Digital Health is a cultural transformation, not just a set of new technologies. Written by e-Patient Dave deBronkart and Dr. Bertalan Meskó.
What if Dr. Alexa offered you the next appointment with your doctor in the Amazon Clinic? What if you could buy your prescription drugs in Amazon’s online pharmacy? What if you could get your personalized plaster cast from the 3D Printing Department? In light of the recent moves of Amazon and other tech giants in the healthcare field, we imagined what it would look like if Amazon operated an entire hospital.
A young Hungarian designer re-designed the traditional ECG Holter into an easily applicable and smart ECG wearable. It’s just one example how design will appear in healthcare in the future; how elements of design thinking and (user interface) UX will become an organic part of the development of medical devices.
Makerspaces, DIY labs and communities for fabricating objects are multiplying at an unimaginable speed. As such spaces, equipped with 3D printers, laser cutters and many other digital tools, are perfect for building health sensors or medical alert systems, The Medical Futurist team had to experiment with it. I cannot be more enthusiastic about both the idea and its realization!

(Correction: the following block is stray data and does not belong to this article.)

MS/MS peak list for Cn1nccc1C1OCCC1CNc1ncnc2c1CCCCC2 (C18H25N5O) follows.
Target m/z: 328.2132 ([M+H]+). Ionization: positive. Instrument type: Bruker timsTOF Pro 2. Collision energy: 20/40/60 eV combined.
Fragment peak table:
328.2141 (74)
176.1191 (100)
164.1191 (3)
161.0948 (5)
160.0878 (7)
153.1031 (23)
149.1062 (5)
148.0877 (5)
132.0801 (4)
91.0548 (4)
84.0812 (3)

The shooting of 2001: A Space Odyssey began fifty-two years ago, on 29 December 1965, but it still looks modern and believable. One of the best sci-fi movies of all times, if not the very best. What was the secret of Stanley Kubrick and what does that mean for modern healthcare? For example, he deliberately designed the cinematic future with the help of experts from NASA or the IBM, not “just” with artists. This is only one way how healthcare could benefit from adopting Kubrick’s methods: by letting people outside of the medical industry change current practices for the better. There are plenty of other useful ideas how we can reinvent healthcare using the mastermind’s playbook.
The Canadian government recognized the current challenges in their healthcare system alongside the rapid technological developments and their potential for changing medicine for good. Thus, a Senate Committee invited researchers, ethicists, entrepreneurs, and futurists like me to discuss the way forward. Recently, they published their findings containing actionable recommendations for the future. This is the way every responsible government should follow if they want to bring their healthcare system into the 21st century. I’m honored to have taken part in it.
The accumulation of medical data enables health insurance companies to move from the 100-year-old concept of reactive care to preventive medicine. The future points to simple, fast and highly personalized insurance plans based on information from the healthcare system and data from health sensors, wearables, and trackers. Here is the changing health insurance scene and its most innovative solutions!